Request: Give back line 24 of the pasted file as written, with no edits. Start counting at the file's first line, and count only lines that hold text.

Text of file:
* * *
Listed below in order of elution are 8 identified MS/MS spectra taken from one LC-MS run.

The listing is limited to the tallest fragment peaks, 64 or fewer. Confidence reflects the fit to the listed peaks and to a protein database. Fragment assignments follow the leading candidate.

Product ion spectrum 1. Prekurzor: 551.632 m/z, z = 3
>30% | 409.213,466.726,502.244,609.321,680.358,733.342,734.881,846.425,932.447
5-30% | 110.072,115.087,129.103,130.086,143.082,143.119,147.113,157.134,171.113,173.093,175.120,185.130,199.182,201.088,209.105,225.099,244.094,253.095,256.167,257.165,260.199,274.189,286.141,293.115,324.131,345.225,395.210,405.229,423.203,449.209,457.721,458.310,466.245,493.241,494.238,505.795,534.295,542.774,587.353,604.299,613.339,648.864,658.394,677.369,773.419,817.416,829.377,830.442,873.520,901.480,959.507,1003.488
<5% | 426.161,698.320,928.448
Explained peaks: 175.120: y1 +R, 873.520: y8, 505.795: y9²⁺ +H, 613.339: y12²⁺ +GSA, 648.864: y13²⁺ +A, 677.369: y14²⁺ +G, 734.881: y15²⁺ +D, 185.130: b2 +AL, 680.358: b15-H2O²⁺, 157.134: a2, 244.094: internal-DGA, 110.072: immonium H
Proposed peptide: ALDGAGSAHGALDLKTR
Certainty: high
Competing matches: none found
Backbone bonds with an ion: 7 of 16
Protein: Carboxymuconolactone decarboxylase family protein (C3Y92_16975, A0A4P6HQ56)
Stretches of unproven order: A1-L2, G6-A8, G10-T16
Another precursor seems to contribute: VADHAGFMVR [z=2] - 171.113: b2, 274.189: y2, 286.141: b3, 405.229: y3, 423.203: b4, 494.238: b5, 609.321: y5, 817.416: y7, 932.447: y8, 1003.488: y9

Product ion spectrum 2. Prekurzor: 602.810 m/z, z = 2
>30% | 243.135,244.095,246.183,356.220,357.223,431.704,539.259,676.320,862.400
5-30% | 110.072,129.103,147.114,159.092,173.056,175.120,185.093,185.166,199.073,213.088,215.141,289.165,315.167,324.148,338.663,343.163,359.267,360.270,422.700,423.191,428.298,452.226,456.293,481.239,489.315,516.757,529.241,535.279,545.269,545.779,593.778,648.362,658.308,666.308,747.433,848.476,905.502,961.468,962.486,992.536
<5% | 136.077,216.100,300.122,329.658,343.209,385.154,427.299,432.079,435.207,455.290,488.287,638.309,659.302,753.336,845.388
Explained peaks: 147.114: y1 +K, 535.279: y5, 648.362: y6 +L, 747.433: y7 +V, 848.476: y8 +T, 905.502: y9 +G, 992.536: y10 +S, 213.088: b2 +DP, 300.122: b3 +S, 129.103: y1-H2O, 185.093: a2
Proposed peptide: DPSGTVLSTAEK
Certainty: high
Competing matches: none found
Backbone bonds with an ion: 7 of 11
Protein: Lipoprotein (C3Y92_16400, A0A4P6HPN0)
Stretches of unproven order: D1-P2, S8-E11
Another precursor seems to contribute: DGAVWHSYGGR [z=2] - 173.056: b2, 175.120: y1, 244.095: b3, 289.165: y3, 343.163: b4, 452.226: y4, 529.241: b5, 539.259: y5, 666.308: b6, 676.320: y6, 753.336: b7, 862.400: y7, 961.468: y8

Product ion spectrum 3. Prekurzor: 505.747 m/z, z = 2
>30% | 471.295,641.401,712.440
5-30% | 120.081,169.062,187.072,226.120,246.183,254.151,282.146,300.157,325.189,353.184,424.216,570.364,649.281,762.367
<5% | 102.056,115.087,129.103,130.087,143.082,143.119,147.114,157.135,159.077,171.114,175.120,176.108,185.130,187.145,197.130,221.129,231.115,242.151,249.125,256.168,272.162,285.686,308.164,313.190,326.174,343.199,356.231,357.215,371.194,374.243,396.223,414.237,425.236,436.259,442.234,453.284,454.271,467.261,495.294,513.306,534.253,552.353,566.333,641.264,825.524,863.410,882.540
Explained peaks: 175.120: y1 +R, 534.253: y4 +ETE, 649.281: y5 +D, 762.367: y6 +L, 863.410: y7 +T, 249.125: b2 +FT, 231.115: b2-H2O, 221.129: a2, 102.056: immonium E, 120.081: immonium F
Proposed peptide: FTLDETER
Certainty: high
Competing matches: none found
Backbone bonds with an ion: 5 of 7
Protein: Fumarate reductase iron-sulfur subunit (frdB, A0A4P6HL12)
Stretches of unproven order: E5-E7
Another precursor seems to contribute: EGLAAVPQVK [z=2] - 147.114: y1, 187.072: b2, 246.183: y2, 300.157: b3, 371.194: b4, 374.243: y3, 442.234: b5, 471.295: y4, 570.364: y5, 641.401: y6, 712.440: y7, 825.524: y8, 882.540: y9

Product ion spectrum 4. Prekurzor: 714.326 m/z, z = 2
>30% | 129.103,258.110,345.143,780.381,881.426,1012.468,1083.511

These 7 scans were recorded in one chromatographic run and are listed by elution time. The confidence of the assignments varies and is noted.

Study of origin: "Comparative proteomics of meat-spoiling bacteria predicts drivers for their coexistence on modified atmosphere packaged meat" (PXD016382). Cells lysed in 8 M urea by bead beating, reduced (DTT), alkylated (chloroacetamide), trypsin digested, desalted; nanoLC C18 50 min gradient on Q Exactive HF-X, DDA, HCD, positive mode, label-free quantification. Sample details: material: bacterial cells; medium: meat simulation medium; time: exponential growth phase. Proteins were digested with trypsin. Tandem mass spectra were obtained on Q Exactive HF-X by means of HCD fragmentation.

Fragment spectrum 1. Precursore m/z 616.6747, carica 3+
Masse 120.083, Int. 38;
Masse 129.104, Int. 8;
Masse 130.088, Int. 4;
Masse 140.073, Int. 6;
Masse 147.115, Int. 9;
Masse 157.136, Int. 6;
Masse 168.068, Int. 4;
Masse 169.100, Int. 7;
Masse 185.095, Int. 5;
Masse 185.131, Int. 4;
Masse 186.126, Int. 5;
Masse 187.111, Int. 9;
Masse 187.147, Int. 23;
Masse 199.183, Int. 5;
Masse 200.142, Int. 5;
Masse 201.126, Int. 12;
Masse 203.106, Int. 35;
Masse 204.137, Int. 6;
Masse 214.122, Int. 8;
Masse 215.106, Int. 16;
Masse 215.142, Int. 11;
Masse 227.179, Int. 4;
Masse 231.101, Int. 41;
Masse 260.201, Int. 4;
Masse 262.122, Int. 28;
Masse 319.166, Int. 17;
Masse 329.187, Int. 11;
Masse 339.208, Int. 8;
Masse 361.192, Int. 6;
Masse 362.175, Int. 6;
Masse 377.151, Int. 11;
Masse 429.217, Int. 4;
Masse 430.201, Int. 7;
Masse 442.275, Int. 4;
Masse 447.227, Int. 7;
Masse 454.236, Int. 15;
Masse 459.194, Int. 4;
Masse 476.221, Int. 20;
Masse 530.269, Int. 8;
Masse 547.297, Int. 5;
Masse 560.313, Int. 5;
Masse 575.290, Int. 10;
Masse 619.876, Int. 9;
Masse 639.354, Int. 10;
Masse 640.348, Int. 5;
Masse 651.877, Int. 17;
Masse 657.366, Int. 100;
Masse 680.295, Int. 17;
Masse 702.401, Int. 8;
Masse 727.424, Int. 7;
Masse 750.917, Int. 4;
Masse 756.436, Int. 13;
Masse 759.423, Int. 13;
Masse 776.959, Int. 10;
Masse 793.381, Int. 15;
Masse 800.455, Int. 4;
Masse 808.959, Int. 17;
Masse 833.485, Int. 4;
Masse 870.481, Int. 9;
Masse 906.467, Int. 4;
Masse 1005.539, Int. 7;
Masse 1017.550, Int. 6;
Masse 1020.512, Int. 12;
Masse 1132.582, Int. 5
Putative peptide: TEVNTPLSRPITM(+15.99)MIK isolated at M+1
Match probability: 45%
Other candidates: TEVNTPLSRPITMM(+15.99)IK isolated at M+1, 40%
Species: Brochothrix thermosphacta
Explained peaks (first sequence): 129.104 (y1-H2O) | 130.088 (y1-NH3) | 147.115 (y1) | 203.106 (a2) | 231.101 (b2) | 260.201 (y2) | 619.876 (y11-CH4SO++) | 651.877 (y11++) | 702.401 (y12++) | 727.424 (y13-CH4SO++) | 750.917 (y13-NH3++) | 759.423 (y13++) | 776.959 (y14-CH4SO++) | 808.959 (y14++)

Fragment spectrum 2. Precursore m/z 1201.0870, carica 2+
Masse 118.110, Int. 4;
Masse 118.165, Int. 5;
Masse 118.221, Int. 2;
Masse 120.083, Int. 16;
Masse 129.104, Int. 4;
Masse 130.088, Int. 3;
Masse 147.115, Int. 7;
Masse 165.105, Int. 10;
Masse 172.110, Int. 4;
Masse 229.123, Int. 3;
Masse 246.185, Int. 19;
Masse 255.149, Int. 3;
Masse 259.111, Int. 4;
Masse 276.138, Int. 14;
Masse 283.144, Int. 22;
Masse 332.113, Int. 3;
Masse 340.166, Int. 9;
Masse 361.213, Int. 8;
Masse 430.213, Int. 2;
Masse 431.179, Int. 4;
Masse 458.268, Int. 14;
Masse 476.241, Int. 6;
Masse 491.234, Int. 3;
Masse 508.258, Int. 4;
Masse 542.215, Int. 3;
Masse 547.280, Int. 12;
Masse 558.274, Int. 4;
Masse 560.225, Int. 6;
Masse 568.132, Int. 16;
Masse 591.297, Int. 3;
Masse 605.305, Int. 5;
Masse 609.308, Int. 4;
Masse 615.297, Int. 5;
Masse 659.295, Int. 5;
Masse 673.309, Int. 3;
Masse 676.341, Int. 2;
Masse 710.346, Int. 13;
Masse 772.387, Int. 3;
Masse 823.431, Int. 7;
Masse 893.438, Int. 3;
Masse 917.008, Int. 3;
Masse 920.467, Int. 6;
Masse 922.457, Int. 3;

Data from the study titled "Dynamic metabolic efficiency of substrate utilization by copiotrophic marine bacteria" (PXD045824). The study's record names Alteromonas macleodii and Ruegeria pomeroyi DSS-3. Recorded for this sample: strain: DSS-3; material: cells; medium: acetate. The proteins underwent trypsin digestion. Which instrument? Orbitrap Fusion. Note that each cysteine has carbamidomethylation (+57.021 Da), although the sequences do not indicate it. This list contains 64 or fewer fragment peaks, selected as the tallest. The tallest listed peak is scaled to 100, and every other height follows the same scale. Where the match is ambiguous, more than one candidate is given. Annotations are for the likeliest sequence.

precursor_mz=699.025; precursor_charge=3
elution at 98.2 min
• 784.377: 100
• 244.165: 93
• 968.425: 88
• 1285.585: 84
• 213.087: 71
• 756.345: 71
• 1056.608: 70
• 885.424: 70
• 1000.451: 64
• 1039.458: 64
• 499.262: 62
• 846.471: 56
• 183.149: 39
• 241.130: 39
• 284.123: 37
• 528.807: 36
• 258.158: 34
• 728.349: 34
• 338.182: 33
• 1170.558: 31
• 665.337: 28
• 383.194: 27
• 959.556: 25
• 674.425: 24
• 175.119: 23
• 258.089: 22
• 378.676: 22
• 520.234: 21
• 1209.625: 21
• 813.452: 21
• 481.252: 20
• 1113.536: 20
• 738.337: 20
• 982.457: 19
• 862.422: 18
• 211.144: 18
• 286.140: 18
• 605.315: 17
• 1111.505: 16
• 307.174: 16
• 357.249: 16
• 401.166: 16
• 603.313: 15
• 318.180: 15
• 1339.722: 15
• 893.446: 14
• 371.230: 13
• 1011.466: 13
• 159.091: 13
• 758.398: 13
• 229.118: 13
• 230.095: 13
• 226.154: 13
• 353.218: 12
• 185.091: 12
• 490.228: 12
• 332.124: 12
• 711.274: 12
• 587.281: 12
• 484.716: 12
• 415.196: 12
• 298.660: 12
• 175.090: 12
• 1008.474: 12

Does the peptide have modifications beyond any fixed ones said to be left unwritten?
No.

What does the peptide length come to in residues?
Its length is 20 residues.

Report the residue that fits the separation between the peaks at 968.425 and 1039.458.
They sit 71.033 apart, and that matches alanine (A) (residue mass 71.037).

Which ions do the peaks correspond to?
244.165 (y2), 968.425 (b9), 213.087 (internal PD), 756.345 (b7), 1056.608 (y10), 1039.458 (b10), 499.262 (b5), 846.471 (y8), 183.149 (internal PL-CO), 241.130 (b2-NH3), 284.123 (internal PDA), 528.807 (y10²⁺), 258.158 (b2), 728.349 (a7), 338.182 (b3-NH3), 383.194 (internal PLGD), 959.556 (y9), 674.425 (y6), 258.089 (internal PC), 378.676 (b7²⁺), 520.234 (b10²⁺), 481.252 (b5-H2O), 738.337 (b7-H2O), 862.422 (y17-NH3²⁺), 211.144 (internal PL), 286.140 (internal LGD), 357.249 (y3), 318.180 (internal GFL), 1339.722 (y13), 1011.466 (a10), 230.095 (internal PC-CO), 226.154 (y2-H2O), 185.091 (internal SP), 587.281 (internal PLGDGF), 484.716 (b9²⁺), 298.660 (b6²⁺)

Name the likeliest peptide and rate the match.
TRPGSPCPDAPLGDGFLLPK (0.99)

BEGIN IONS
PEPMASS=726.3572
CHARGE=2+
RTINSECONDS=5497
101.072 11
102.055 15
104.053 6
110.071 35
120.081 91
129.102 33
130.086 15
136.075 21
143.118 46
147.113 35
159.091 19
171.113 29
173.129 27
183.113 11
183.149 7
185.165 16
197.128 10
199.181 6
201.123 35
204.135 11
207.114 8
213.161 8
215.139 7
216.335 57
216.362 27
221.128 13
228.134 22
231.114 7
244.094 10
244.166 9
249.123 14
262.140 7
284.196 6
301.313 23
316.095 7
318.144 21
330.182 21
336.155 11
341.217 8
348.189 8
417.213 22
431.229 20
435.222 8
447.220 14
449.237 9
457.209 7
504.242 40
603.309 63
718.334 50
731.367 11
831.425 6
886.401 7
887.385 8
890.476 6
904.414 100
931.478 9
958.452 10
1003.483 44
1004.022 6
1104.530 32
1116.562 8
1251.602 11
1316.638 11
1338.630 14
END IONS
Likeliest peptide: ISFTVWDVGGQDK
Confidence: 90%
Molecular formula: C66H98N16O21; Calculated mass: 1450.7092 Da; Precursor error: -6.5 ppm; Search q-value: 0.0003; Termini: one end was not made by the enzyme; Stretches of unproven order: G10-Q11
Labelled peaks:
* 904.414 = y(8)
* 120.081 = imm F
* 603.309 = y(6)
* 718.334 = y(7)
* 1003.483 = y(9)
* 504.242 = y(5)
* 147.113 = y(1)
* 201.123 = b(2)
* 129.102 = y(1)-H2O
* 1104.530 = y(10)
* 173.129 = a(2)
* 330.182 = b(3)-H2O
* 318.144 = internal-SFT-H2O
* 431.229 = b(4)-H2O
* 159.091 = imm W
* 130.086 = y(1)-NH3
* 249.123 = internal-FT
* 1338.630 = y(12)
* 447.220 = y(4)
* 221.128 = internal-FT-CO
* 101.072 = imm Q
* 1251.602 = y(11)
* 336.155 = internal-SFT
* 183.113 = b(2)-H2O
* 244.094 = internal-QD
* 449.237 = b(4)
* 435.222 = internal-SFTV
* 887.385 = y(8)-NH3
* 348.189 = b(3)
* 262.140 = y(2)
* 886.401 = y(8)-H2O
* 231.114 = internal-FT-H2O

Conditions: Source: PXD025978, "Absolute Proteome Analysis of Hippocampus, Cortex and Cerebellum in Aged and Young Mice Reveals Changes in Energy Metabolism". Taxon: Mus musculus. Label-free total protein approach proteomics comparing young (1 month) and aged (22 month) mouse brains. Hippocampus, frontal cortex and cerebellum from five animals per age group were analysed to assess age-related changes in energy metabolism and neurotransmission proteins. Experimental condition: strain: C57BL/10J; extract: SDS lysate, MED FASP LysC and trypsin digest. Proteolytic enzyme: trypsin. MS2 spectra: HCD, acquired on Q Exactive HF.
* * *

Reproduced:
Protein: Lipoprotein (C3Y92_16400, A0A4P6HPN0)